As people become more cautious about their spending and face diminished purchasing power, the need to demonstrate value has never been more critical. To navigate this landscape successfully, credit unions must employ strategies that not only attract prospects but also retain them through valuable interactions.
Multiple studies have shown the top three financial challenges facing Americans are managing debt, improving their credit scores, and building savings and emergency funds. With the right line of questioning, you can navigate these financial conversations, build rapport, and turn objections into opportunities for lasting relationships.
Here’s a line of questioning to help you qualify and identify needs:
Question one: Can you share your experience managing… (credit cards, student loans, medical bills, savings, credit scores, etc.)?
Notice this is not a “yes” or “no” question. Now, you may get, “I’m fine” or “Everything is good,” but you can follow that up with, “Tell me more” or “Everything is good?” It is important to be empathetic. Consider their tone and body language, as well as your own. The objective here is to get them to open up about their situation.
Even if they put up a wall, realize that it’s not a true “no” so much as a “no, not yet.” According to MarketingDonut, 92% of sales professionals give up after the fourth call, but 80% of prospects say “no” four times before they say “yes.”
Question two: What support would help you feel … (secure, relieved, confident, happier, etc.)?
This question not only identifies the pain point, it demonstrates a general interest in the person’s well-being, which helps build rapport and trust. This question can indirectly reveal hidden worries or objections that you can address.
The support they identify may not be what you had in mind, and that’s okay. It gives you insight into what knowledge they have and what limiting beliefs they are telling themselves. Armed with these insights into their emotional needs, you can adjust your communication style and emphasize aspects of your lending, savings, or everyday banking products that specifically cater to their needs.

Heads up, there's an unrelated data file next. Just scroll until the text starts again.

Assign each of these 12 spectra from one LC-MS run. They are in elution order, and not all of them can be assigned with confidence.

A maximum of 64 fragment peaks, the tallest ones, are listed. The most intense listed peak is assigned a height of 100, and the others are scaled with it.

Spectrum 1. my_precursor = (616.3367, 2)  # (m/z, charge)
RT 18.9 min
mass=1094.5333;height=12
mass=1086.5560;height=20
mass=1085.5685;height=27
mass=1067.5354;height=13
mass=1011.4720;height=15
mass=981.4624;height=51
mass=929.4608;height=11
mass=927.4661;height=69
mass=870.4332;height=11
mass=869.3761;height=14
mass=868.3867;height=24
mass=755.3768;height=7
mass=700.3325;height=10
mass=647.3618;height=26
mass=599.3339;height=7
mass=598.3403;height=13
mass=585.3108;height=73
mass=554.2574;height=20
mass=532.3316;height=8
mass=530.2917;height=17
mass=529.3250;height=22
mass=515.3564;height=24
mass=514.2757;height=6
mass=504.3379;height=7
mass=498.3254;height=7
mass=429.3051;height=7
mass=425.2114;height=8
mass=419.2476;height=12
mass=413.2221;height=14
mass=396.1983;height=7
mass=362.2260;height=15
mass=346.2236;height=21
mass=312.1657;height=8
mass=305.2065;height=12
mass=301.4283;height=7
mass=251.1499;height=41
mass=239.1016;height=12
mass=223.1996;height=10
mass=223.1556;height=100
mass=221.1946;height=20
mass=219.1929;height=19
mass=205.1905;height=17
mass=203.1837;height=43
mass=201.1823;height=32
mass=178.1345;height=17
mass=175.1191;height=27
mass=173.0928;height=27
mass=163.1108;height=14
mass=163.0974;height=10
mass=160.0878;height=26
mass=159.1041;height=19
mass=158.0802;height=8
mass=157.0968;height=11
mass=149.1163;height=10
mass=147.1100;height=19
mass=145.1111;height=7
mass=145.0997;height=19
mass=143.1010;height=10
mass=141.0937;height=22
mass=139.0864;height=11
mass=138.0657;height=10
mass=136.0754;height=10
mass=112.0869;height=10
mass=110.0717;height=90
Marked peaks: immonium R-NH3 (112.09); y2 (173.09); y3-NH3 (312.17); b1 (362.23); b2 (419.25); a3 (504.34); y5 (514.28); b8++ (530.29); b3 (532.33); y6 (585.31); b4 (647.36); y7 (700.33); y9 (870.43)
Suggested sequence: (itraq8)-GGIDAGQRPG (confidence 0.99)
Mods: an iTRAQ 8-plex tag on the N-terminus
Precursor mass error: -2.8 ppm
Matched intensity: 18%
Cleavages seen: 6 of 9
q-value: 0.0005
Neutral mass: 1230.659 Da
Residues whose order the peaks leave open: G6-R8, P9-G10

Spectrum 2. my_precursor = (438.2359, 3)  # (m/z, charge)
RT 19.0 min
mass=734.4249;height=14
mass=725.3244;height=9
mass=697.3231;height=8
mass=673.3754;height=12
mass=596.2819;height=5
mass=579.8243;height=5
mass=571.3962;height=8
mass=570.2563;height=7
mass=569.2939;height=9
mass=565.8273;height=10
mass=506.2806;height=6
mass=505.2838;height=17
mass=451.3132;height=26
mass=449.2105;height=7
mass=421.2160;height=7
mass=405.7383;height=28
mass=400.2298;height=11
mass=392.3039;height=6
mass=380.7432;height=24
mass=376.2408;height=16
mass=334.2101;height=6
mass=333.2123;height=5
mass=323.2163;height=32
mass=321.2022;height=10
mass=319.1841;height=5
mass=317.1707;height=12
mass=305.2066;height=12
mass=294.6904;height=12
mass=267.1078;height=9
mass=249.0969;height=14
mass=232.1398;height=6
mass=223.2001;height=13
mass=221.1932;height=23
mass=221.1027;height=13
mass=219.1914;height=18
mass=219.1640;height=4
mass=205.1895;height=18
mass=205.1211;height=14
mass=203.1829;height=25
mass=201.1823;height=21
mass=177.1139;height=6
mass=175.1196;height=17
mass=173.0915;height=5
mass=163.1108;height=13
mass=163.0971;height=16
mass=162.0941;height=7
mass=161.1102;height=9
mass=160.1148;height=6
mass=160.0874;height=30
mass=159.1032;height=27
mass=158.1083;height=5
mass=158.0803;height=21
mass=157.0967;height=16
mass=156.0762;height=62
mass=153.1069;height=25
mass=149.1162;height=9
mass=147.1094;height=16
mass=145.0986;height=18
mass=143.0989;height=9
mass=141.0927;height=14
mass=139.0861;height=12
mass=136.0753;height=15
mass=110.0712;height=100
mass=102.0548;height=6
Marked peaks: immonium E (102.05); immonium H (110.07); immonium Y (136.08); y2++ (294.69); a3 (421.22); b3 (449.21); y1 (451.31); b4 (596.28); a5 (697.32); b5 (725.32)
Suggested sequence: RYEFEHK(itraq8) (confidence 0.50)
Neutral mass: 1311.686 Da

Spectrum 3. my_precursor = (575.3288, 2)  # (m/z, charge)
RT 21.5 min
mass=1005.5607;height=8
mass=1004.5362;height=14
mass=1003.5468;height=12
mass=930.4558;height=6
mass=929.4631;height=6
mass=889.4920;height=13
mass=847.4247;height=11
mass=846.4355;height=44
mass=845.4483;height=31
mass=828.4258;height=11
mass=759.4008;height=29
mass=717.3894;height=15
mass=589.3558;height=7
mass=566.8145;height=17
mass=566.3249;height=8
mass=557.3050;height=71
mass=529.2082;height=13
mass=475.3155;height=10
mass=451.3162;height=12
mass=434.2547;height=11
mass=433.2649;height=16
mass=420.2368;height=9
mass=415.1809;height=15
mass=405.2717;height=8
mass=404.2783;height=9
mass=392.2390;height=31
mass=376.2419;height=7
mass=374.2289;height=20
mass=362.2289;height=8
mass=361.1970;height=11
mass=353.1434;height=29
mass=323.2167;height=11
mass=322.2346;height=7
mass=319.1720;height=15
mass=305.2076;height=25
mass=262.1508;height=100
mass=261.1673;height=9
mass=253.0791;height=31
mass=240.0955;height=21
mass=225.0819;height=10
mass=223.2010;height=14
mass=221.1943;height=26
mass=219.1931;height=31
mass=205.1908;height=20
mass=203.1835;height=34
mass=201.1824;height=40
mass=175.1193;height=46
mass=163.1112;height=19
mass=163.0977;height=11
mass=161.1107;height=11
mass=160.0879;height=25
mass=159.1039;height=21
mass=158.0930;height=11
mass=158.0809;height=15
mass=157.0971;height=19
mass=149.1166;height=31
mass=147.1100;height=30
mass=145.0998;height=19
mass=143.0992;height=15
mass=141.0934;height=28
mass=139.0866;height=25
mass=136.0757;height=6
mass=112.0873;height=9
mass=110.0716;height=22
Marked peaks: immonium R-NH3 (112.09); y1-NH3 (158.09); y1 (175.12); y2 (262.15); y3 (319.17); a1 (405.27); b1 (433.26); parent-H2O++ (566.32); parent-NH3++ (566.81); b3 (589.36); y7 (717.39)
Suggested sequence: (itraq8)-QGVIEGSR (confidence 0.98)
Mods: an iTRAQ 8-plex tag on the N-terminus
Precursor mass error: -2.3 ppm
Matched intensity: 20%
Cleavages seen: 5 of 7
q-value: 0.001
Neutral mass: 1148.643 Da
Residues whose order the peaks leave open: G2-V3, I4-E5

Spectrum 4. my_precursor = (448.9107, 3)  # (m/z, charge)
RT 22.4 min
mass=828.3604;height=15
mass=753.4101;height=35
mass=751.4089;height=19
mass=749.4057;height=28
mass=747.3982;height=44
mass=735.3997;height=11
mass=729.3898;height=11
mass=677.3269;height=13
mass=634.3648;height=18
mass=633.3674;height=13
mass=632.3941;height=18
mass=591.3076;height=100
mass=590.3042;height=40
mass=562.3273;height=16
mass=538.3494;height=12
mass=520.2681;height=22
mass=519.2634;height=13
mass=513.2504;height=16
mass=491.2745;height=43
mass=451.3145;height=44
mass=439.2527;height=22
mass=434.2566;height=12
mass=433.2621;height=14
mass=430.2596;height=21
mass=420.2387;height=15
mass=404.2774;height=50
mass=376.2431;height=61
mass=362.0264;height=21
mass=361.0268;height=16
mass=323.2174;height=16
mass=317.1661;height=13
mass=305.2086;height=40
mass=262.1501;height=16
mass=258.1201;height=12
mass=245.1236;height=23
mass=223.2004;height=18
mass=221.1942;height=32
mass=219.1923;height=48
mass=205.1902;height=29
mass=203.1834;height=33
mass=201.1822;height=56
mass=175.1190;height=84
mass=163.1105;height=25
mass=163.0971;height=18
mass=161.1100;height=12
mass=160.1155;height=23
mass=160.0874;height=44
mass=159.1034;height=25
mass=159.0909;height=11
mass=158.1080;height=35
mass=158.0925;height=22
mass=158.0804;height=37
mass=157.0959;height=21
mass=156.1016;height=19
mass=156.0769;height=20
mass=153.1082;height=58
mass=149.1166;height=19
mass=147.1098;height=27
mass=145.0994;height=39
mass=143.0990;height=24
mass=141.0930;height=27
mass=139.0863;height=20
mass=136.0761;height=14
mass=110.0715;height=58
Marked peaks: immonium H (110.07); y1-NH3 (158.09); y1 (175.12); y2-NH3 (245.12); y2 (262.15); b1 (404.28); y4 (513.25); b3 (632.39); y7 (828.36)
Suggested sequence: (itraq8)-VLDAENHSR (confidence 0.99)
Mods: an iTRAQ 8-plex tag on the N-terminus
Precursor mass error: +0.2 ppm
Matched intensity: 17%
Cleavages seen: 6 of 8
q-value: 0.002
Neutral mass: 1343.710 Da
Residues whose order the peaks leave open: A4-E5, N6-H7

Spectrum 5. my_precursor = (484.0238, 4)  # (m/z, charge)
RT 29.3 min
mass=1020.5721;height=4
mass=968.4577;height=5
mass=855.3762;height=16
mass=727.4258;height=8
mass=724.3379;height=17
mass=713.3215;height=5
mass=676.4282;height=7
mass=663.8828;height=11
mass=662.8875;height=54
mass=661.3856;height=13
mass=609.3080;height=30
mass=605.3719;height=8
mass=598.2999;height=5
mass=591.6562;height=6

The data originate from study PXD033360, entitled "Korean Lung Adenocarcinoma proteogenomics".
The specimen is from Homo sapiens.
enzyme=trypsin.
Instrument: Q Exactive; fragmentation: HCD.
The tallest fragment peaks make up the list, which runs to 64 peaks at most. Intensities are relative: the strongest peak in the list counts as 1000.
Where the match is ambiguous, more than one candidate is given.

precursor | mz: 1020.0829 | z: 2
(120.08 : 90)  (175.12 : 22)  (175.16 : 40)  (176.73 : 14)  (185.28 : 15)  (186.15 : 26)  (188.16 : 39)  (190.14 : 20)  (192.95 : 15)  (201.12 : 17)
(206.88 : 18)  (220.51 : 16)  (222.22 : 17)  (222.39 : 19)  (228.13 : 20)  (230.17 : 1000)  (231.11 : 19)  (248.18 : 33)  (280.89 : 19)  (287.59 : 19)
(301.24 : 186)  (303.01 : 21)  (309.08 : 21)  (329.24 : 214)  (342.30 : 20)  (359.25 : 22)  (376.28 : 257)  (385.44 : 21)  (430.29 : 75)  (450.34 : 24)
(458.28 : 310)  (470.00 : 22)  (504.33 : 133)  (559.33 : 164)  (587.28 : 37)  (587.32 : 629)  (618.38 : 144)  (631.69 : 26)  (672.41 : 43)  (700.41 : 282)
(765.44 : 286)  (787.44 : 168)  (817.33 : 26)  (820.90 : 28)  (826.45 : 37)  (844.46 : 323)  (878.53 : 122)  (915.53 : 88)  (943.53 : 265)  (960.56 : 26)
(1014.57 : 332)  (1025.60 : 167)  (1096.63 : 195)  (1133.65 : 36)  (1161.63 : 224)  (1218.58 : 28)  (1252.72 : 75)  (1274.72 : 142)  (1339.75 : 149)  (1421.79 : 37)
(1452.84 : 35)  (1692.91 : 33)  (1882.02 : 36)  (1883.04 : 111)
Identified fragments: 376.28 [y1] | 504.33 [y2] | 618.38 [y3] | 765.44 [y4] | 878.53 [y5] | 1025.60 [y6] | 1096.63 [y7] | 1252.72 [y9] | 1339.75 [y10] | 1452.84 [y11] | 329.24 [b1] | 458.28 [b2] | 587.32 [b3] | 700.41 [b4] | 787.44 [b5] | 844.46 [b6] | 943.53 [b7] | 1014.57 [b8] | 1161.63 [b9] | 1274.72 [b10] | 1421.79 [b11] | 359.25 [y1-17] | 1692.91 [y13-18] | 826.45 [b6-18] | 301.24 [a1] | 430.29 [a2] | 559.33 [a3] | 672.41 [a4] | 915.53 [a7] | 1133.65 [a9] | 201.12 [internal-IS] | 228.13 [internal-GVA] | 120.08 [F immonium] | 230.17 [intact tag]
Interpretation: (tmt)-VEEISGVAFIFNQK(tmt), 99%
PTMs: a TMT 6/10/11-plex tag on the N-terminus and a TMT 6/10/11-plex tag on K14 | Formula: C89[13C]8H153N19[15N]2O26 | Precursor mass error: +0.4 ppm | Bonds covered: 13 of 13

Question three: It sounds like if you could get a handle on (specific financial challenge), you would (state aspiration or goal), and I’m confident I can get you there. When can we begin?
Repeating what the person tells you is a powerful communication technique in sales. It demonstrates active listening, clarifies understanding, validates the member’s feelings, and confirms agreement.
Are you free and clear from objections? No. In most cases, this is when you may get, “Now isn’t a good time,” or “I need to talk to my spouse.” Ask for a specific time in the future when it might be more convenient for them. Sometimes the timing truly isn’t right, or they do need to consult someone else, so schedule a follow-up.
Even after all their sharing they may still say, “I’m not interested.” Ask for feedback and follow up. Make their input feel valuable. It’s okay to ask what didn’t quite resonate with them so you can better meet their needs when you reach out in the future.
Remember: Your prospect should be doing most of the talking. Your questions are about getting insight into their financial journey. And, keep in mind that persistence pays off. By focusing on the member’s well-being, you are gaining valuable insight beyond a one-time interaction and building a foundation for a longer-term, mutually beneficial relationship.